Resp1- Resp Phys 4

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  1. For gas exchange to be efficient, __________ must match ___________.
    alveolar perfusion (Q.); alveolar ventilation (V.A)
  2. Regional changes in __(3)__ in disease can cause marked ventilation/perfusion mismatch, leading to... (2)
    lung compliance, airway resistance, and vascular resistance; ventilated alveoli with no blood supply or blood flowing through unventilated alveoli.
  3. Alveolar ventilation without perfusion (Q=0).
    dead space ventilation
  4. Perfusion without alveolar ventilation (V.A=0).
    right to left shunt- arterial blood does not come into contact with alveolus containing fresh gas
  5. ____________ is the most common cause of hypoxemia (reduced systemic Pa O2).
    Ventilation/perfusion mismatch
  6. Perfusion is better in the ________ portions of the lungs; ventilation is better in the _________ portions of the lungs.
    lower; upper
  7. What local reflexes are present in lung that can limit ventilation/perfusion mismatching? (2)
    hypoxic vasoconstriction and hypocapnic (state of reduced CO2 in the blood) bronchoconstriction
  8. What is hypoxic vasoconstriction?
    localized hypoventilation (reduced airflow to alveoli), reducing local PA O2--> causes vasoconstriction of pulmonary arteriole supplying that alveolus, redirecting blood flow towards better-ventilated areas of the lungs
  9. What is hypocapnic bronchoconstriction?
    occurs when airways are exposed to gas with lower than normal PA CO2 (b/c there is no movement of CO2 from blood to alveoli when no perfusion is occurring)--> leads to local bronchoconstriction to redirect airflow toward better-perfused lung regions
  10. What are the 2 forms of O2 carried in blood?
    combined with hemoglobin (measured as %oxyHb or %saturation), dissolved in plasma (measured as PO2- ABG)
  11. O2 content of arterial blood (Ca O2) is the sum of...
    oxyHb and amount of dissolve O2
  12. What are the 2 forms of hemoglobin?
    oxyhemoglobin (HbO2- oxidized Fe+++), deoxyhemoglobin (Hb- reduced Fe++)

    O2 + Hb ⇋ HbO2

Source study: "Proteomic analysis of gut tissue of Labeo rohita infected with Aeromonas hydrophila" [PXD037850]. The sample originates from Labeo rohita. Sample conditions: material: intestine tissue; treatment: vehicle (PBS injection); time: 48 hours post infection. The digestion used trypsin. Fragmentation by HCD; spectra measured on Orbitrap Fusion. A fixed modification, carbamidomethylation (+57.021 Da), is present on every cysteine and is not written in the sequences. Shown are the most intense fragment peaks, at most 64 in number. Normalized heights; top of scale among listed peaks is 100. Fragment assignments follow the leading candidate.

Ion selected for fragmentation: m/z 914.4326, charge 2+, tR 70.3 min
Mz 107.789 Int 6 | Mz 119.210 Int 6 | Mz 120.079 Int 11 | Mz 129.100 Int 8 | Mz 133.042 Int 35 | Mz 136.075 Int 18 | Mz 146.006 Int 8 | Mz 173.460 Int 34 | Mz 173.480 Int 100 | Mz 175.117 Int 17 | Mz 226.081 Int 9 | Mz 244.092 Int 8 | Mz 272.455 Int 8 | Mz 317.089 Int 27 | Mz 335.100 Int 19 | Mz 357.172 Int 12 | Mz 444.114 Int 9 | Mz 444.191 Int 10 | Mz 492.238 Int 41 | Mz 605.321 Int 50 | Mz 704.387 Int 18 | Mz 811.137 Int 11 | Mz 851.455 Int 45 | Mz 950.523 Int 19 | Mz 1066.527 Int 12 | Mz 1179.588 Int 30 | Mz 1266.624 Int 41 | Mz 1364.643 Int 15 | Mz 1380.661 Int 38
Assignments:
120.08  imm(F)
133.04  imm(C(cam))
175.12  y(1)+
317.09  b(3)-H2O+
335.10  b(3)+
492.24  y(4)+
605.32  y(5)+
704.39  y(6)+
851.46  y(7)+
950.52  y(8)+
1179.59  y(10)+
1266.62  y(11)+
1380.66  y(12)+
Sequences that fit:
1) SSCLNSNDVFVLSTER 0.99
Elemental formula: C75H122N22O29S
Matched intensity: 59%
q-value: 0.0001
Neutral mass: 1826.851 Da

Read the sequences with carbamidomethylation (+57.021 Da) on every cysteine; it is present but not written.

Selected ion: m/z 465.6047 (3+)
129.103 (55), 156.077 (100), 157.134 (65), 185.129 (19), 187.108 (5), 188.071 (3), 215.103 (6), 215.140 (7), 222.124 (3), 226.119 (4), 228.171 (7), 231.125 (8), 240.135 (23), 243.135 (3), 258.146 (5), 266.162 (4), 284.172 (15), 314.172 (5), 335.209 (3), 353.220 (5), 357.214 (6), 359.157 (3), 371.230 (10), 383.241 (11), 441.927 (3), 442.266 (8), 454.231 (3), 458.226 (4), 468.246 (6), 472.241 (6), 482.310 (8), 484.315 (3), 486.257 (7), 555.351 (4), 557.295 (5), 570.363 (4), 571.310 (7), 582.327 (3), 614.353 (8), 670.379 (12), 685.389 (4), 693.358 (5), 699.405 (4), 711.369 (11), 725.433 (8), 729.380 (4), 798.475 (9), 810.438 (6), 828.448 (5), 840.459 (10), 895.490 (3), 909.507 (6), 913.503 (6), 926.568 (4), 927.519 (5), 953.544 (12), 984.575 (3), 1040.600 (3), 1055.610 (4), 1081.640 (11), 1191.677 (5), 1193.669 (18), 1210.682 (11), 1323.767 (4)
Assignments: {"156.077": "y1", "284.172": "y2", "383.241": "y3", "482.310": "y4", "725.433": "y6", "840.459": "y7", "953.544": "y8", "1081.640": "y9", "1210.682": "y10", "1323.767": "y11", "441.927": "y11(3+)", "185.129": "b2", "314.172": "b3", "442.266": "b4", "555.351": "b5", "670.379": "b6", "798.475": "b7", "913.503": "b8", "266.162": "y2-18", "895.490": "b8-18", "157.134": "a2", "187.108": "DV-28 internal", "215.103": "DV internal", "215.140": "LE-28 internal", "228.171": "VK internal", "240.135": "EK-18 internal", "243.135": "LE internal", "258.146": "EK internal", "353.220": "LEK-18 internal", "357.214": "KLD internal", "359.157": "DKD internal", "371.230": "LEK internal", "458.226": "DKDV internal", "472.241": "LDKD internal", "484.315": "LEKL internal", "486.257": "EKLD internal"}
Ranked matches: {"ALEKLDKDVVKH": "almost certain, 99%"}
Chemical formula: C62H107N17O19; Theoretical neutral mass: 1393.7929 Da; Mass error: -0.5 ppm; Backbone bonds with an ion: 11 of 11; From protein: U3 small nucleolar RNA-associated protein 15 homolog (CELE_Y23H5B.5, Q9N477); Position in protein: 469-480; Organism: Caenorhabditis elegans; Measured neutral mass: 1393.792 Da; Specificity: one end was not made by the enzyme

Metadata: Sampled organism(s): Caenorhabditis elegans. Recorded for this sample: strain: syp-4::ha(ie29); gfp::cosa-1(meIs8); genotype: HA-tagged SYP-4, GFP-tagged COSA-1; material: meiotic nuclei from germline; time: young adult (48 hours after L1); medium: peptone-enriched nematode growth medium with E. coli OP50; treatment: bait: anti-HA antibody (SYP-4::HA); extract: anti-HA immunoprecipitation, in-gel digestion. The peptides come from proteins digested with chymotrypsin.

13. What is Hb saturation? What is its main determinant?
    fraction of all Hb that is oxyHb; mainly determined by Pa O2 (b/c the higher the arterial PO2, the more oxygen there is, the more can be taken up by Hb)
  14. The total amount of O2 carried by hemoglobin depends on... (2)
    Hb saturation (which depends on Pa O2) and [Hb] in blood
  15. Loss of Hb due to anemia reduces... (2)
    amount of O2 carried and O2 saturation
  16. Why isn't an oxygen-hemoglobin dissociation curve a linear relationship?
    reaction of the first Hb subunit with O2 FACILITATES reaction of the next with O2 [causes altered conformation by freeing up subsequent Hb subunits]
  17. Describe the oxygen-hemoglobin dissociation curve, and how it is affected by differing PO2 values.
    at low PO2, there is a steep curve (so with small increases in PO2, there are major increases in %oxyHb); at high PO2, the curve is plateaued
  18. At low PO2, how is oxygen-Hb affected?
    O2 and Hb rapidly combine/dissociate (need to be able to rapidly release it to the tissues)
  19. At PO2 above 60mmHg, how is oxygen-Hb affected?
    further increases in PO2 produce only a small increase in %oxyHb saturation
  20. In a normal mammal, hyperventilation or supplemental O2 add __________ O2 to blood because...
    • very little additional; Hb is 100% saturated at 100mmHg so above this, cannot carry more.
    • [HOWEVER, if delivery of air to lungs is impaired by disease, supplemental O2 will considerably increase O2 in blood]
  21. What dictates Pa O2? What does not?
    O2 diffusion from alveolus is only governed by O2 dissolved in plasma; O2 bound to Hb DOES NOT contribute to Pa O2
  22. Even though oxyHb does NOT contribute to Pa O2, it helps determine the total amount of O2 that diffuses across the alveolus because...
    Hb is an O2 sink--> O2 diffuses from alveolar air to plasma--> plasma PO2 increases, promoting O2 diffusion into RBCs--> increased RBC PO2 promotes O2 binding to Hb--> effectively lowering dissolved O2, leading to a decreased Pa O2--> that causes an increased gradient for O2 diffusion into plasma
  23. Plasma PO2 does not reach PA O2 until...
    all Hb is saturated.
  24. How does the Hb sink exchange O2 in the tissues?
    Tissue PO2 is lower than systemic PaO2--> O2 diffuses from plasma to interstitial fluid--> IF PO2 increases, which promotes O2 diffusion into cells --> lowers PO2 of IF, promoting diffusion of O2 from plasma--> decrease in plasma PO2--> dissolved O2 diffuses from RBC to plasma--> facilitates dissociation of Hb and O2 [overall consequence is transfer of O2 from Hb to plasma to IF to cells by diffusion]
  25. At any given PO2, Hb saturation is modified by... (4)
    blood PCO2, blood [H+], blood temperature, 2,3-DPG
  26. An increase in blood PCO2 shifts the oxyHb dissociation curve to the ____________.
    right (Hb decreased affinity for O2- more easily delivered to the tissues)
  27. An increase in blood [H+] shifts the oxyHb dissociation curve to the ____________.
    right(Hb decreased affinity for O2- more easily delivered to the tissues)
  28. An increase in blood temperature shifts the oxyHb dissociation curve to the ____________.
    right(Hb decreased affinity for O2- more easily delivered to the tissues)
  29. An increase in 2,3-DPG shifts the oxyHb dissociation curve to the ____________.
    right(Hb decreased affinity for O2- more easily delivered to the tissues)
  30. How does altered metabolism and increased production of CO2 alter affinity of Hb for O2?
    CO2 and H+ combine with globin and alter the conformation of Hb, decreasing its affinity for O2
  31. How does altered metabolism and increased blood temperature alter affinity of Hb for O2?
    increase temp alters conformation of Hb, decreasing affinity for O2